PUC undergrads are advancing knowledge through scholarly activities
By LANE LAREAU
(Lane Lareau is a Purdue Calumet communication student and recent University Relations student intern)
‘We’re a midsize university with nearly 10,000 students. We’re working on something that many institutions comparable to us never even consider.’
Dr. Ralph Rogers, Purdue Calumet Vice Chancellor of Academic Affairs
Late night phone calls. Early morning text messages. Meetings week in and week out. These are everyday occurrences for faculty members like Beth Vottero, an assistant professor of nursing at Purdue University Calumet, who passionately pursue academia and work alongside students in undergraduate research endeavors.
Purdue Calumet places a high priority on undergraduate students engaging in scholarly research activity as part of their educational experience. However, as Vice Chancellor for Academic Affairs Ralph Rogers described, what began as a grassroots movement has grown into a campus-wide pursuit towards expanding students’ understanding and knowledge of various aspects of their academic interest.
During the 2010-11 academic year, 1,315 Purdue Calumet undergraduate students participated in scholarly research.
“We’re a midsize university with nearly 10,000 students,” Rogers said. “We’re working on something that many institutions comparable to us never even consider.”
One word—“organic”—vividly portrays the growth and expansion of undergraduate research at Purdue Calumet, according to Rogers. The relationship between students and faculty members nurtures a mutual enthusiasm and excitement for strengthening one’s insights, he added.
Undergraduate research stems from the applied research of professors and instructors engaging in analysis of differing topics and academic interests and involving the assistance of students with likeminded interests to aid in their pursuits. This natural relationship between students and faculty reflects relational strengths and familiarity that surfaces in classrooms and laboratories.
When students first enter a classroom, faculty members are merely an authority, Rogers said. However, as students become involved in research and studies, faculty members become academic partners and colleagues.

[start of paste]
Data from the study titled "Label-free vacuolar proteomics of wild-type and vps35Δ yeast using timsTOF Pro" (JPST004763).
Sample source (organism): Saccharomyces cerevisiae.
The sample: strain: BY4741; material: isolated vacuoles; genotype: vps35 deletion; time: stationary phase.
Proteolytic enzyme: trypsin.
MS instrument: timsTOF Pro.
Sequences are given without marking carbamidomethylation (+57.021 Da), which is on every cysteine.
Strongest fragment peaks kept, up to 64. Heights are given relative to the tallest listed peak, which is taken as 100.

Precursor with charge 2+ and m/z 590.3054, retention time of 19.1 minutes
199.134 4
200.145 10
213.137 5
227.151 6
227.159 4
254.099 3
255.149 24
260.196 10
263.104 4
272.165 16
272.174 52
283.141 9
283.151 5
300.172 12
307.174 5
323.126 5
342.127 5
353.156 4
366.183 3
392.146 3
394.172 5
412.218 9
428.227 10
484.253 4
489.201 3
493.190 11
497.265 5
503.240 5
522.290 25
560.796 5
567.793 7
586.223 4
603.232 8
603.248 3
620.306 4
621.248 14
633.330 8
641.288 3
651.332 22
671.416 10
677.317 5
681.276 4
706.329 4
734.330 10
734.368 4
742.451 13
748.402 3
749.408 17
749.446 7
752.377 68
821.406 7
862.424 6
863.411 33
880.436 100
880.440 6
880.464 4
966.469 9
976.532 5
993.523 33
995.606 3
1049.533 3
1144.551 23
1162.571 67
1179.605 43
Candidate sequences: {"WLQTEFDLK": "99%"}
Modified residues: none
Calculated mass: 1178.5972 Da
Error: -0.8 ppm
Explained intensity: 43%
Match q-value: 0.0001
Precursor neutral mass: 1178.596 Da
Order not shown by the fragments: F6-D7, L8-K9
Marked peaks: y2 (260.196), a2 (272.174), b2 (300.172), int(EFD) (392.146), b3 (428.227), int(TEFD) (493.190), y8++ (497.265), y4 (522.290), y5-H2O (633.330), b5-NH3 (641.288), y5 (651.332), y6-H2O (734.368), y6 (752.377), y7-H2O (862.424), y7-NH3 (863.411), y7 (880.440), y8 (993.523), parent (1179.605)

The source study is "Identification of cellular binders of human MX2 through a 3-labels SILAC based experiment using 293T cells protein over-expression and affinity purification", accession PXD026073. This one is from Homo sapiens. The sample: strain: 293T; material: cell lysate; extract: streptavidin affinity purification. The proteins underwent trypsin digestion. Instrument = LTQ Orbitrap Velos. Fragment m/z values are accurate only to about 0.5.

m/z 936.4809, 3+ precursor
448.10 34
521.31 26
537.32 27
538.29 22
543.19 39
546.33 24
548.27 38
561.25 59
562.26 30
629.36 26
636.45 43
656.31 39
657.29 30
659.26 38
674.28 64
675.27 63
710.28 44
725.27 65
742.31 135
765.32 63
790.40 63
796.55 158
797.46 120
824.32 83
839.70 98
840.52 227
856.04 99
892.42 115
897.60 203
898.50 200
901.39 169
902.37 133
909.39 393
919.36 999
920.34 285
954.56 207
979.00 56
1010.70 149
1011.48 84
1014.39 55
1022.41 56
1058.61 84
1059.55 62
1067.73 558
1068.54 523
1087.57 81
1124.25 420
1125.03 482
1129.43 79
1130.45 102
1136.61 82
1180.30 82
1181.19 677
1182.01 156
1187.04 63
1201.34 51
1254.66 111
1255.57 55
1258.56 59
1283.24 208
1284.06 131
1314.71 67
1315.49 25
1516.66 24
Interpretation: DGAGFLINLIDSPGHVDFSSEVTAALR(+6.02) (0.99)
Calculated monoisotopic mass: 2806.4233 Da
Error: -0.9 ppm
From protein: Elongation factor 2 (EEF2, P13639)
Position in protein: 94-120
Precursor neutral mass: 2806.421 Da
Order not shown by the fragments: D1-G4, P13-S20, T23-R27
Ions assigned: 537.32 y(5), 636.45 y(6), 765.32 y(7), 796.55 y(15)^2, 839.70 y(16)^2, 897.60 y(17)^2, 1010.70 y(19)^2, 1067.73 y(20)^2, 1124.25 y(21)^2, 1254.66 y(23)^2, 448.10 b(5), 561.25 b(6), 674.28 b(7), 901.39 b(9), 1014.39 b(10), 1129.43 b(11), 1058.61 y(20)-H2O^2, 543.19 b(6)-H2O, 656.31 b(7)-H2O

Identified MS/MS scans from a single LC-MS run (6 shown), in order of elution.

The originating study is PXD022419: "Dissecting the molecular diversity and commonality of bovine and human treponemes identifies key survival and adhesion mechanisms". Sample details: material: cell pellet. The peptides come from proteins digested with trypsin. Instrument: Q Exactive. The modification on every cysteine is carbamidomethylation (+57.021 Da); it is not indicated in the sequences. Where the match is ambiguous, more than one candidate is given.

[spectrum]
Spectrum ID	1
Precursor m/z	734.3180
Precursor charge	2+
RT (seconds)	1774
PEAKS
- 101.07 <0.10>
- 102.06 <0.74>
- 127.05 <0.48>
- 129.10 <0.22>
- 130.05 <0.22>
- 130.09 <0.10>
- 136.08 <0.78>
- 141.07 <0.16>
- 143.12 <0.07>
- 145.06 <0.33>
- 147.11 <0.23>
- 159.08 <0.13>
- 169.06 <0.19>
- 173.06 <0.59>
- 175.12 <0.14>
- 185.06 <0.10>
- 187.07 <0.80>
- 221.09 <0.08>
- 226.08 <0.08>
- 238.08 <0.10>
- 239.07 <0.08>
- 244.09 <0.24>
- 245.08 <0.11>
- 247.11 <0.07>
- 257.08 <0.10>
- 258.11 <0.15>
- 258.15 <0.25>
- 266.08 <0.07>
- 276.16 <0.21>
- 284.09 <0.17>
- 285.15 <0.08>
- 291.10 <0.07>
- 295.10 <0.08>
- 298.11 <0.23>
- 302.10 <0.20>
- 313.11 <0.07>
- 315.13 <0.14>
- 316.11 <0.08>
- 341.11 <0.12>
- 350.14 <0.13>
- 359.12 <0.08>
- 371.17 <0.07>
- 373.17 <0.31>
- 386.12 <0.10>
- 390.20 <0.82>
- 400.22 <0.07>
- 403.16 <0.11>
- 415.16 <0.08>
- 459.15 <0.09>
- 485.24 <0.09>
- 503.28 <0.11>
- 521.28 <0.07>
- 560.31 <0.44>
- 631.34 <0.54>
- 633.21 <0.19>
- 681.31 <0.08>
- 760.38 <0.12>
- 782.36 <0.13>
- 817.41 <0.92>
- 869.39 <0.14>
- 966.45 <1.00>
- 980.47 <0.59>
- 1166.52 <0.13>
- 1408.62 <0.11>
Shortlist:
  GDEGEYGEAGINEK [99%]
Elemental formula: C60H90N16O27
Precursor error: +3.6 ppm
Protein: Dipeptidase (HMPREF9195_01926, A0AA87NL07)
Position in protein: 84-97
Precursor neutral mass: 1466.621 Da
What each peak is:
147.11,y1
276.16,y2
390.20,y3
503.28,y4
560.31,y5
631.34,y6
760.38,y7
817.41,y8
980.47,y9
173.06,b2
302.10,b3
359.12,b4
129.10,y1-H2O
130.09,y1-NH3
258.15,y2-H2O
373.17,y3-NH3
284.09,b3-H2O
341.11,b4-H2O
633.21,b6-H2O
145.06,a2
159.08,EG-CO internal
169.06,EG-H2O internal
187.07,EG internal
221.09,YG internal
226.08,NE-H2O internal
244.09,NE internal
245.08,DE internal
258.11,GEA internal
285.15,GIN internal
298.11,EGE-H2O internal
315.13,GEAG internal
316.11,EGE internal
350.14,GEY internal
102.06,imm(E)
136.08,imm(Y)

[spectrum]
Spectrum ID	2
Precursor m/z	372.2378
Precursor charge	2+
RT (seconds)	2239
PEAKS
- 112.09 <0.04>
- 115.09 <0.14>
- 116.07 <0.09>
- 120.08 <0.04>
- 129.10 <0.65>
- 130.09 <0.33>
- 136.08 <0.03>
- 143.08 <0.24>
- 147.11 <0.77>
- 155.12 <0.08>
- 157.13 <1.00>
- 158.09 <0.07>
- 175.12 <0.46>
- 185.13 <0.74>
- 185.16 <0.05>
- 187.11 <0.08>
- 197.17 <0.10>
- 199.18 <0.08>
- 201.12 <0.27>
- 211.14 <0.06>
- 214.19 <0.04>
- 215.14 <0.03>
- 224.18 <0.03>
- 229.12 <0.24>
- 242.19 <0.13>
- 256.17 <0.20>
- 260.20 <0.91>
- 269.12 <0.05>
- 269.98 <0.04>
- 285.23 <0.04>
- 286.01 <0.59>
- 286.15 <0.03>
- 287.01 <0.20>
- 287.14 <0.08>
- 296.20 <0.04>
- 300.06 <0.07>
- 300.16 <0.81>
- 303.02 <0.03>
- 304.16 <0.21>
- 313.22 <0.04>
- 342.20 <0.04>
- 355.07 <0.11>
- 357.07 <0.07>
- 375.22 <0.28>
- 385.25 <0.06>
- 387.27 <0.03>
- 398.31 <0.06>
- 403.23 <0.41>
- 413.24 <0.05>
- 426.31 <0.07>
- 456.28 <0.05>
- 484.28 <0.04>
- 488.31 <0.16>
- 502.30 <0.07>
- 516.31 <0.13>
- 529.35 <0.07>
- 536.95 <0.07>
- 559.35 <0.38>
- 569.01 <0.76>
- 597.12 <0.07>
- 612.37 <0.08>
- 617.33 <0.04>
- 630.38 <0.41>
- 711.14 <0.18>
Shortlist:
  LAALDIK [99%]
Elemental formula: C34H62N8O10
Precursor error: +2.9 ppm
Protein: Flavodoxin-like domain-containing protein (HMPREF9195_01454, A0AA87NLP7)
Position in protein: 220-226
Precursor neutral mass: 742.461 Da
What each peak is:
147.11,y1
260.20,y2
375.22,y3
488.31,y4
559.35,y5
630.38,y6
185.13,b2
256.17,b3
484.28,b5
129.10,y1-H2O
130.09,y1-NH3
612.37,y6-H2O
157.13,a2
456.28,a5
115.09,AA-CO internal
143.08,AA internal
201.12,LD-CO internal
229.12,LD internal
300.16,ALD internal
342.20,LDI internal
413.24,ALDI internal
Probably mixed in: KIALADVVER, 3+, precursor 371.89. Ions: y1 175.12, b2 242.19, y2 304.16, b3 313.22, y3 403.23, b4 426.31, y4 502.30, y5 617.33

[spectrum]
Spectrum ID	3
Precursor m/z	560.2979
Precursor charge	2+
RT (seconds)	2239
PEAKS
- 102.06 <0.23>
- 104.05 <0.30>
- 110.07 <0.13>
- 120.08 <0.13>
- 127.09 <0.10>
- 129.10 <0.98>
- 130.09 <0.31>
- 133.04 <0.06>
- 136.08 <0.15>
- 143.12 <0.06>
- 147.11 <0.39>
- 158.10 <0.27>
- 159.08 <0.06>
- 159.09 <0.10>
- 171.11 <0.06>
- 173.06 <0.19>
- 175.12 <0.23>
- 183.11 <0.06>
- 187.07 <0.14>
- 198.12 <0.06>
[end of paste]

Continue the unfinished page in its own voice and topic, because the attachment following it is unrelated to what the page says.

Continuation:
Purdue Calumet’s chief academic officer added that the skills and networking one develops in research go far beyond textbooks and in-class format; a life-long friendship is created. Rogers recounted his experience over the decades as students he mentored in undergraduate research would maintain a relationship with him long after they received their diploma.
PHOTO BY TOM HOCKER
“When you receive a phone call, two or three years – even 10 years later – telling you where they are in their careers and what they’ve done, that means a lot,” Rogers said. “That connection as a faculty member—it can’t be expressed how good it feels, reminding you why you became a teacher. It’s as good as it gets.”
Renato Vidigal, a Purdue Calumet political science major from Hammond, agreed.
“Besides helping students and the university with their practical and theoretical knowledge, faculty members play a very significant role inspiring students on what to do after graduation,” he said.
Faculty-student synergy drives research
The significance of undergraduate research can be seen in the results of the scholarly projects advanced. Purdue Calumet Director of Sponsored Programs Maja Marjanovic noted that students who partake in research activities apply their education in a fulfilling, hands-on manner. Some projects also benefit society and, more specifically, local communities and organizations. Other projects provide valuable support to the research activities of faculty. Finally, she added, all scholarly research contributes to the expansion of knowledge.